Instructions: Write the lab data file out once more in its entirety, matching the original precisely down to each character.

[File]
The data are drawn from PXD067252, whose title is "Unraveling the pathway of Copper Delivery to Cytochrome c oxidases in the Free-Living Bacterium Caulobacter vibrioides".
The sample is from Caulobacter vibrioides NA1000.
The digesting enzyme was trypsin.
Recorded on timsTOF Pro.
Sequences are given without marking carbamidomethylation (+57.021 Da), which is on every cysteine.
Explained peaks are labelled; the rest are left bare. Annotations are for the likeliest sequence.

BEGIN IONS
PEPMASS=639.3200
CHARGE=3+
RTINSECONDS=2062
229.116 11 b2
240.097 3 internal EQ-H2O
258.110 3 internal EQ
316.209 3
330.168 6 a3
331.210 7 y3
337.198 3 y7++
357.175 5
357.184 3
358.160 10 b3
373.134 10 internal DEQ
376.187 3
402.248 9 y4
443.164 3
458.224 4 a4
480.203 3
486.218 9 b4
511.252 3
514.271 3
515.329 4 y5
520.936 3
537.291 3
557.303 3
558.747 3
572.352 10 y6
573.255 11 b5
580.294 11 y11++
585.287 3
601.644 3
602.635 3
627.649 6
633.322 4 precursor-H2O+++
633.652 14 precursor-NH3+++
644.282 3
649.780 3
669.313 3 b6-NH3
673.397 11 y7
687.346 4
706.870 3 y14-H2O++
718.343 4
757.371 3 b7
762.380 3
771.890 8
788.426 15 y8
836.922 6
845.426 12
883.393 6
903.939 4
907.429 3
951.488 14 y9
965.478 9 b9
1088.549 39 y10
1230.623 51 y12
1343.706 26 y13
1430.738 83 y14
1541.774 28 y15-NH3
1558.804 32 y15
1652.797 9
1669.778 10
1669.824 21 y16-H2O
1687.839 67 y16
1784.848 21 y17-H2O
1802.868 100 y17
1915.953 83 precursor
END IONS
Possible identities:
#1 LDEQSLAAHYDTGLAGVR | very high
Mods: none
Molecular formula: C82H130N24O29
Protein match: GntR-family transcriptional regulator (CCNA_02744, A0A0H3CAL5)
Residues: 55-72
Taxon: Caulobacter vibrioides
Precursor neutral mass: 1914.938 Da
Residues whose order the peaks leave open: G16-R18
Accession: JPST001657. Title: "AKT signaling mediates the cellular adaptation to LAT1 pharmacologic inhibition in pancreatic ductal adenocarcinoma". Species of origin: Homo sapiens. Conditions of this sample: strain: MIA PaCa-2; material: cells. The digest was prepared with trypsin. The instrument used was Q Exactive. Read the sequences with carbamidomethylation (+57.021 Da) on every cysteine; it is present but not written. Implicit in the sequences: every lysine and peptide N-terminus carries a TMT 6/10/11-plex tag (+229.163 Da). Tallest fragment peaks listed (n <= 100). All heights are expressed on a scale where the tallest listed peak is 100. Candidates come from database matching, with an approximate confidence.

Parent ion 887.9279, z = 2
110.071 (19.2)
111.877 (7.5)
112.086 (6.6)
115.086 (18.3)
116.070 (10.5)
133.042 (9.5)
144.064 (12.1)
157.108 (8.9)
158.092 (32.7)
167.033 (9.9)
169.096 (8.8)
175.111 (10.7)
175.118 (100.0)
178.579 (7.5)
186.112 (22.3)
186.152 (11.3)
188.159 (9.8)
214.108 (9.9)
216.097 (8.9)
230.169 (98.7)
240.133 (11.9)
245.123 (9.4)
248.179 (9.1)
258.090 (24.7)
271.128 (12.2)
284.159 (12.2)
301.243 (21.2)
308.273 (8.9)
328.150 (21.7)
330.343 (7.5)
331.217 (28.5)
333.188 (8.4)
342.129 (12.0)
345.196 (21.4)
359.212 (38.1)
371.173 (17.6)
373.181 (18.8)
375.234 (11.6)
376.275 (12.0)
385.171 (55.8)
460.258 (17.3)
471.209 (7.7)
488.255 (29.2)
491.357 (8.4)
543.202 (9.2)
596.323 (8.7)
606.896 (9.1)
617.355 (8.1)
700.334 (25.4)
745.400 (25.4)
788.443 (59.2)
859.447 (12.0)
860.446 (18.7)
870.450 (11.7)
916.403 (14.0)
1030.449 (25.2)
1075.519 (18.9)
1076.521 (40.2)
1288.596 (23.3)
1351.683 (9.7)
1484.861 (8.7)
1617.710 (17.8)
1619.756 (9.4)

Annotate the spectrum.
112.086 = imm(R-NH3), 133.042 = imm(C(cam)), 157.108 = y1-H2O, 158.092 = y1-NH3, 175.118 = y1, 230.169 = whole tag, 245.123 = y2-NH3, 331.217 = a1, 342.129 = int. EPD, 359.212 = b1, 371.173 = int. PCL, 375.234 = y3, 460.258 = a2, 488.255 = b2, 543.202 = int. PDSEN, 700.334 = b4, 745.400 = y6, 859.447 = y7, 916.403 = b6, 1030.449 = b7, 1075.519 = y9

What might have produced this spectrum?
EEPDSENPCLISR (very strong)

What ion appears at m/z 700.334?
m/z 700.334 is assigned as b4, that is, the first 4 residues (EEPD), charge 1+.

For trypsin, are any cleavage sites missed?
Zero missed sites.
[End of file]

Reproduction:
The data are drawn from PXD067252, whose title is "Unraveling the pathway of Copper Delivery to Cytochrome c oxidases in the Free-Living Bacterium Caulobacter vibrioides".
The sample is from Caulobacter vibrioides NA1000.
The digesting enzyme was trypsin.
Recorded on timsTOF Pro.
Sequences are given without marking carbamidomethylation (+57.021 Da), which is on every cysteine.
Explained peaks are labelled; the rest are left bare. Annotations are for the likeliest sequence.

BEGIN IONS
PEPMASS=639.3200
CHARGE=3+
RTINSECONDS=2062
229.116 11 b2
240.097 3 internal EQ-H2O
258.110 3 internal EQ
316.209 3
330.168 6 a3
331.210 7 y3
337.198 3 y7++
357.175 5
357.184 3
358.160 10 b3
373.134 10 internal DEQ
376.187 3
402.248 9 y4
443.164 3
458.224 4 a4
480.203 3
486.218 9 b4
511.252 3
514.271 3
515.329 4 y5
520.936 3
537.291 3
557.303 3
558.747 3
572.352 10 y6
573.255 11 b5
580.294 11 y11++
585.287 3
601.644 3
602.635 3
627.649 6
633.322 4 precursor-H2O+++
633.652 14 precursor-NH3+++
644.282 3
649.780 3
669.313 3 b6-NH3
673.397 11 y7
687.346 4
706.870 3 y14-H2O++
718.343 4
757.371 3 b7
762.380 3
771.890 8
788.426 15 y8
836.922 6
845.426 12
883.393 6
903.939 4
907.429 3
951.488 14 y9
965.478 9 b9
1088.549 39 y10
1230.623 51 y12
1343.706 26 y13
1430.738 83 y14
1541.774 28 y15-NH3
1558.804 32 y15
1652.797 9
1669.778 10
1669.824 21 y16-H2O
1687.839 67 y16
1784.848 21 y17-H2O
1802.868 100 y17
1915.953 83 precursor
END IONS
Possible identities:
#1 LDEQSLAAHYDTGLAGVR | very high
Mods: none
Molecular formula: C82H130N24O29
Protein match: GntR-family transcriptional regulator (CCNA_02744, A0A0H3CAL5)
Residues: 55-72
Taxon: Caulobacter vibrioides
Precursor neutral mass: 1914.938 Da
Residues whose order the peaks leave open: G16-R18
Accession: JPST001657. Title: "AKT signaling mediates the cellular adaptation to LAT1 pharmacologic inhibition in pancreatic ductal adenocarcinoma". Species of origin: Homo sapiens. Conditions of this sample: strain: MIA PaCa-2; material: cells. The digest was prepared with trypsin. The instrument used was Q Exactive. Read the sequences with carbamidomethylation (+57.021 Da) on every cysteine; it is present but not written. Implicit in the sequences: every lysine and peptide N-terminus carries a TMT 6/10/11-plex tag (+229.163 Da). Tallest fragment peaks listed (n <= 100). All heights are expressed on a scale where the tallest listed peak is 100. Candidates come from database matching, with an approximate confidence.

Parent ion 887.9279, z = 2
110.071 (19.2)
111.877 (7.5)
112.086 (6.6)
115.086 (18.3)
116.070 (10.5)
133.042 (9.5)
144.064 (12.1)
157.108 (8.9)
158.092 (32.7)
167.033 (9.9)
169.096 (8.8)
175.111 (10.7)
175.118 (100.0)
178.579 (7.5)
186.112 (22.3)
186.152 (11.3)
188.159 (9.8)
214.108 (9.9)
216.097 (8.9)
230.169 (98.7)
240.133 (11.9)
245.123 (9.4)
248.179 (9.1)
258.090 (24.7)
271.128 (12.2)
284.159 (12.2)
301.243 (21.2)
308.273 (8.9)
328.150 (21.7)
330.343 (7.5)
331.217 (28.5)
333.188 (8.4)
342.129 (12.0)
345.196 (21.4)
359.212 (38.1)
371.173 (17.6)
373.181 (18.8)
375.234 (11.6)
376.275 (12.0)
385.171 (55.8)
460.258 (17.3)
471.209 (7.7)
488.255 (29.2)
491.357 (8.4)
543.202 (9.2)
596.323 (8.7)
606.896 (9.1)
617.355 (8.1)
700.334 (25.4)
745.400 (25.4)
788.443 (59.2)
859.447 (12.0)
860.446 (18.7)
870.450 (11.7)
916.403 (14.0)
1030.449 (25.2)
1075.519 (18.9)
1076.521 (40.2)
1288.596 (23.3)
1351.683 (9.7)
1484.861 (8.7)
1617.710 (17.8)
1619.756 (9.4)

Annotate the spectrum.
112.086 = imm(R-NH3), 133.042 = imm(C(cam)), 157.108 = y1-H2O, 158.092 = y1-NH3, 175.118 = y1, 230.169 = whole tag, 245.123 = y2-NH3, 331.217 = a1, 342.129 = int. EPD, 359.212 = b1, 371.173 = int. PCL, 375.234 = y3, 460.258 = a2, 488.255 = b2, 543.202 = int. PDSEN, 700.334 = b4, 745.400 = y6, 859.447 = y7, 916.403 = b6, 1030.449 = b7, 1075.519 = y9

What might have produced this spectrum?
EEPDSENPCLISR (very strong)

What ion appears at m/z 700.334?
m/z 700.334 is assigned as b4, that is, the first 4 residues (EEPD), charge 1+.

For trypsin, are any cleavage sites missed?
Zero missed sites.